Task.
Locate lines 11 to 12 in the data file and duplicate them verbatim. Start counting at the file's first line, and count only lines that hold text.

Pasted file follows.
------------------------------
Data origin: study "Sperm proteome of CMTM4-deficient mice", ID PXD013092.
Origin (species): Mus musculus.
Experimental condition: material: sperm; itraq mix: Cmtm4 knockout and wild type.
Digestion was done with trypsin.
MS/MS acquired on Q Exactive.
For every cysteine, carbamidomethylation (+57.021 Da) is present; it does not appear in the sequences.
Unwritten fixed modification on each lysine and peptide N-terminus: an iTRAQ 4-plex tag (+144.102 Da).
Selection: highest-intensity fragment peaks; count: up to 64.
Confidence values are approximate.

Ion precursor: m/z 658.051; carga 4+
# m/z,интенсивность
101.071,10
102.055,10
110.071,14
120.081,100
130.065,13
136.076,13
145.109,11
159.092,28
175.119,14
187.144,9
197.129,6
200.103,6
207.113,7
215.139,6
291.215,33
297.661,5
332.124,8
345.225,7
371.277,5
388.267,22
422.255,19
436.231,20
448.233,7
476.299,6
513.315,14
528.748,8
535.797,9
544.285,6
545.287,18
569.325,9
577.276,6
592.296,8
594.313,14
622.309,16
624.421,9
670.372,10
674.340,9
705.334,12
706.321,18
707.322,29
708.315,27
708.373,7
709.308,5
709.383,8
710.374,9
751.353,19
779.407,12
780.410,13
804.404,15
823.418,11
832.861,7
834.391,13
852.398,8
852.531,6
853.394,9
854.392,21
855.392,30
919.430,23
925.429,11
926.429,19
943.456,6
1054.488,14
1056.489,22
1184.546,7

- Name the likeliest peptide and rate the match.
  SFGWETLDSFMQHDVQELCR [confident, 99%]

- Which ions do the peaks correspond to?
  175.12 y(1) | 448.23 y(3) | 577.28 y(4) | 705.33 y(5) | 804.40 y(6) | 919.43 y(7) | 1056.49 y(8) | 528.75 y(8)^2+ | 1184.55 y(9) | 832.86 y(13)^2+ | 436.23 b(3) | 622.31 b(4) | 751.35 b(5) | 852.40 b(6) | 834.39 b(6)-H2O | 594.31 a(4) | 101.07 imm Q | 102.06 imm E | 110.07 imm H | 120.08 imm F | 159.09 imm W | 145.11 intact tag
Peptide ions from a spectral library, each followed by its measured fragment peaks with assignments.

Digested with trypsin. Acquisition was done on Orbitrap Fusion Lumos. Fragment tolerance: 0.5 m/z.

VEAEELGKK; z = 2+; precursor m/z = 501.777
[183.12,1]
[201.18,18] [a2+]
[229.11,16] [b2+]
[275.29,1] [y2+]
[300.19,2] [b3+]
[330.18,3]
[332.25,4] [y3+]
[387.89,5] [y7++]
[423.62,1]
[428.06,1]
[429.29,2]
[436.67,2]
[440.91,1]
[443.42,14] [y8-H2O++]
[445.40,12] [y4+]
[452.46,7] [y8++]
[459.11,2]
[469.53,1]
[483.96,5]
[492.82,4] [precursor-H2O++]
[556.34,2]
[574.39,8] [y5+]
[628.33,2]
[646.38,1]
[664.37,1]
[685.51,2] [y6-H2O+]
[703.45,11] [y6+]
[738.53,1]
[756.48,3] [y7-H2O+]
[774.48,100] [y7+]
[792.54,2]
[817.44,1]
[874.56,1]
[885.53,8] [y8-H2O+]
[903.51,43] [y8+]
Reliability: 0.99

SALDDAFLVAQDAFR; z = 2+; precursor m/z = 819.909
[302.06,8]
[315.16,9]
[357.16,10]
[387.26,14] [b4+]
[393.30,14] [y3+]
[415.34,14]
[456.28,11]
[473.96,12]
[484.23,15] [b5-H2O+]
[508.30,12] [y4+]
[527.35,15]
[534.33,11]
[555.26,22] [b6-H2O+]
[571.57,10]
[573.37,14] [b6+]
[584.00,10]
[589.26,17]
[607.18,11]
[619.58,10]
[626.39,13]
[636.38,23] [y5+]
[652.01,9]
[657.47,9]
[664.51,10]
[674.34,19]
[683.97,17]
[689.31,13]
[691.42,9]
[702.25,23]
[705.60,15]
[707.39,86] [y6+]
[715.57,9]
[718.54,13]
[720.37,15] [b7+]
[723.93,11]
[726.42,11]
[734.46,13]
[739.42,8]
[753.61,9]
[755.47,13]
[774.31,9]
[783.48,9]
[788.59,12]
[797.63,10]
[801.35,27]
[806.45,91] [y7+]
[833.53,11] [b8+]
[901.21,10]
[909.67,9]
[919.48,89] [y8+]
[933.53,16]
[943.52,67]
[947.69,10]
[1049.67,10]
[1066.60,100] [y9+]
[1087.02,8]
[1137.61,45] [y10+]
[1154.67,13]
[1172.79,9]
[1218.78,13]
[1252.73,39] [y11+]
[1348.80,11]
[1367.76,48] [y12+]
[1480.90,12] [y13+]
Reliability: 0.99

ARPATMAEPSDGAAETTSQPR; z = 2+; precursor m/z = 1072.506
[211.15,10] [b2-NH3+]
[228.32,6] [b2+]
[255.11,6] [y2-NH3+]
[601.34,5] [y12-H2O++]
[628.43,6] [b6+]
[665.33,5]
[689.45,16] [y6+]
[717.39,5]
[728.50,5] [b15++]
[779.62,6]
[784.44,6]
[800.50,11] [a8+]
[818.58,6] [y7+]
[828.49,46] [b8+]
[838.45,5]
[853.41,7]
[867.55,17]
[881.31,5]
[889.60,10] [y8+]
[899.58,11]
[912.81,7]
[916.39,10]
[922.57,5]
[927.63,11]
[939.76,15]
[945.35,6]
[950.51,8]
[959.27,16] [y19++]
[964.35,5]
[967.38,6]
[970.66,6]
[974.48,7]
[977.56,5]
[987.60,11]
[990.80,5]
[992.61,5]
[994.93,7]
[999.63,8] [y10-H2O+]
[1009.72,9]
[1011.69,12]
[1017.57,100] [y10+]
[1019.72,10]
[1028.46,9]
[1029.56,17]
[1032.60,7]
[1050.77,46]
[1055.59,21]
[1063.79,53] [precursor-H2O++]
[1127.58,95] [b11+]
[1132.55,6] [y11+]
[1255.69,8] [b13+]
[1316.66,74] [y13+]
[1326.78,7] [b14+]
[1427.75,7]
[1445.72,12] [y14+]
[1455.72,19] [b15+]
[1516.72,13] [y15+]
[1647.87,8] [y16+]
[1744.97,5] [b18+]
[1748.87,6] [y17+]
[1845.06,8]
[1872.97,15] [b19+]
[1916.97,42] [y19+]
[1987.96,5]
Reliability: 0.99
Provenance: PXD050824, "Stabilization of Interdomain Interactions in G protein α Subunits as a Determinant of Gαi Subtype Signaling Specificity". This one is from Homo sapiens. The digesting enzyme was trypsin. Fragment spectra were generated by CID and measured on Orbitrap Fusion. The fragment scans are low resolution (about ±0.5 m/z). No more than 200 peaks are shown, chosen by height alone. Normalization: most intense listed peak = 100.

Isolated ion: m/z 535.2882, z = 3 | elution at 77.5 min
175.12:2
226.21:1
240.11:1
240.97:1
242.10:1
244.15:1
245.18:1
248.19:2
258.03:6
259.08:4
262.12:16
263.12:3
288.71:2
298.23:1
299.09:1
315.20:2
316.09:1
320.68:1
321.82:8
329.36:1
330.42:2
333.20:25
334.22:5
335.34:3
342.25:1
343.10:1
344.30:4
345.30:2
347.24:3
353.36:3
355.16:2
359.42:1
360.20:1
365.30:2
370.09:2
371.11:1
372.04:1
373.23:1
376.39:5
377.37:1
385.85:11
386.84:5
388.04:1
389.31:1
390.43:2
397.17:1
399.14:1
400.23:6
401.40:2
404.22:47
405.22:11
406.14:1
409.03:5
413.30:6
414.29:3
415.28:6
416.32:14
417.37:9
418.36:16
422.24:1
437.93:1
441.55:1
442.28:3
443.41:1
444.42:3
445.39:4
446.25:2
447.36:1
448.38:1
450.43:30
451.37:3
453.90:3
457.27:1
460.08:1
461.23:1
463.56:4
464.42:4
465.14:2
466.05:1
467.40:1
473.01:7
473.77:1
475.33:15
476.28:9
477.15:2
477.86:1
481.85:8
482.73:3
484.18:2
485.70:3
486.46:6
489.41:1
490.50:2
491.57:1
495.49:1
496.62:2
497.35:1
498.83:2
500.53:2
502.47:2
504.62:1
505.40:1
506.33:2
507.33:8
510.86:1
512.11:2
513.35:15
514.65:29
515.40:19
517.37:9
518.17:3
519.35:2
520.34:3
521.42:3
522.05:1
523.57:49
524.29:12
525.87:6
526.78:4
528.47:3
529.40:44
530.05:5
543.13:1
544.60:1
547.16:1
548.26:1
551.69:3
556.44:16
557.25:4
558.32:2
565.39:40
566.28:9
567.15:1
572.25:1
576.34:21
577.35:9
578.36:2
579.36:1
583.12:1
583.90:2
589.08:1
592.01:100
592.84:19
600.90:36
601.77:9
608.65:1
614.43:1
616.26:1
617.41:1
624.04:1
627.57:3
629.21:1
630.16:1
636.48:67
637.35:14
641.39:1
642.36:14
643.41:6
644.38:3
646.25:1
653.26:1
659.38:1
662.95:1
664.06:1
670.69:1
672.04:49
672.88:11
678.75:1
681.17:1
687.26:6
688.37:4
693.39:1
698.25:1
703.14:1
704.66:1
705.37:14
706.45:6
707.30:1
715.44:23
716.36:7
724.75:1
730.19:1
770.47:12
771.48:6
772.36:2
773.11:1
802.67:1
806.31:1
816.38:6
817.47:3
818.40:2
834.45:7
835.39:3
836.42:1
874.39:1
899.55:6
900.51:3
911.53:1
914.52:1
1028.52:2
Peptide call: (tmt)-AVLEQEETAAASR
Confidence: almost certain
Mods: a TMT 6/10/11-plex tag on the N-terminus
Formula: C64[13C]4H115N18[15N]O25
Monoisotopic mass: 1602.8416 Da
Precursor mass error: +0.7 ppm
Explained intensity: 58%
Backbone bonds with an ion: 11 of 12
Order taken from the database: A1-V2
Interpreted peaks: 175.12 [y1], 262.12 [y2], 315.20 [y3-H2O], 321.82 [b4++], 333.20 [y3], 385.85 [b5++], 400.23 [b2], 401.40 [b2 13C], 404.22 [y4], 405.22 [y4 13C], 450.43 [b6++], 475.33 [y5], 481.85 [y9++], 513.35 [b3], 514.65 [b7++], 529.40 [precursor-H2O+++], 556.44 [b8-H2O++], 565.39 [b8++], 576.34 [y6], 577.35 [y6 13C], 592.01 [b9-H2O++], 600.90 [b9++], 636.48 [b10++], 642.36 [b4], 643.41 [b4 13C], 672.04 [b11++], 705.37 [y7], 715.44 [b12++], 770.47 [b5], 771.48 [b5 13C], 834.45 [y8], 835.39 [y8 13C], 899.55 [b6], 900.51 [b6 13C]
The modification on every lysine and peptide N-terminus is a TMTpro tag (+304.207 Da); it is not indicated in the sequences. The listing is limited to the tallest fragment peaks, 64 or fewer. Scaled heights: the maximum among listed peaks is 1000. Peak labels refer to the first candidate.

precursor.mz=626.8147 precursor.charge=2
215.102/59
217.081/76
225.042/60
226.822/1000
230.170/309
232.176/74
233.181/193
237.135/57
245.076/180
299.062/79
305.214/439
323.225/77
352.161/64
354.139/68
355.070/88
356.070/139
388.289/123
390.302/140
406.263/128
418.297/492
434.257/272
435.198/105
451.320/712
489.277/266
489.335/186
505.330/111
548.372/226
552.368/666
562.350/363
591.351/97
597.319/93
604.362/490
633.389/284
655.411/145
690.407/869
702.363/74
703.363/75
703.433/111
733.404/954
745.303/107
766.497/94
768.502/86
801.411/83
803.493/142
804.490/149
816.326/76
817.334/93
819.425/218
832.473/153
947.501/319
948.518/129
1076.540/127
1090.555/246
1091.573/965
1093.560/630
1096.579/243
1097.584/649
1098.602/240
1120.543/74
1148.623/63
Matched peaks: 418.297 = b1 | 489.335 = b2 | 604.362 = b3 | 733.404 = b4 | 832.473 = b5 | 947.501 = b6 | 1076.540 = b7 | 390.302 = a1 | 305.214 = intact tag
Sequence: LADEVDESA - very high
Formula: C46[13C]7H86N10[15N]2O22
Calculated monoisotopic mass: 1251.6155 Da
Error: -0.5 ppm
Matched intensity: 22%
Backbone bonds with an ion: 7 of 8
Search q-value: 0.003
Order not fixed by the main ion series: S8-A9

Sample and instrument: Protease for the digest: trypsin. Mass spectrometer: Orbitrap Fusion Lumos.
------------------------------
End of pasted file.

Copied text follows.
# m/z,интенсивность
101.071,10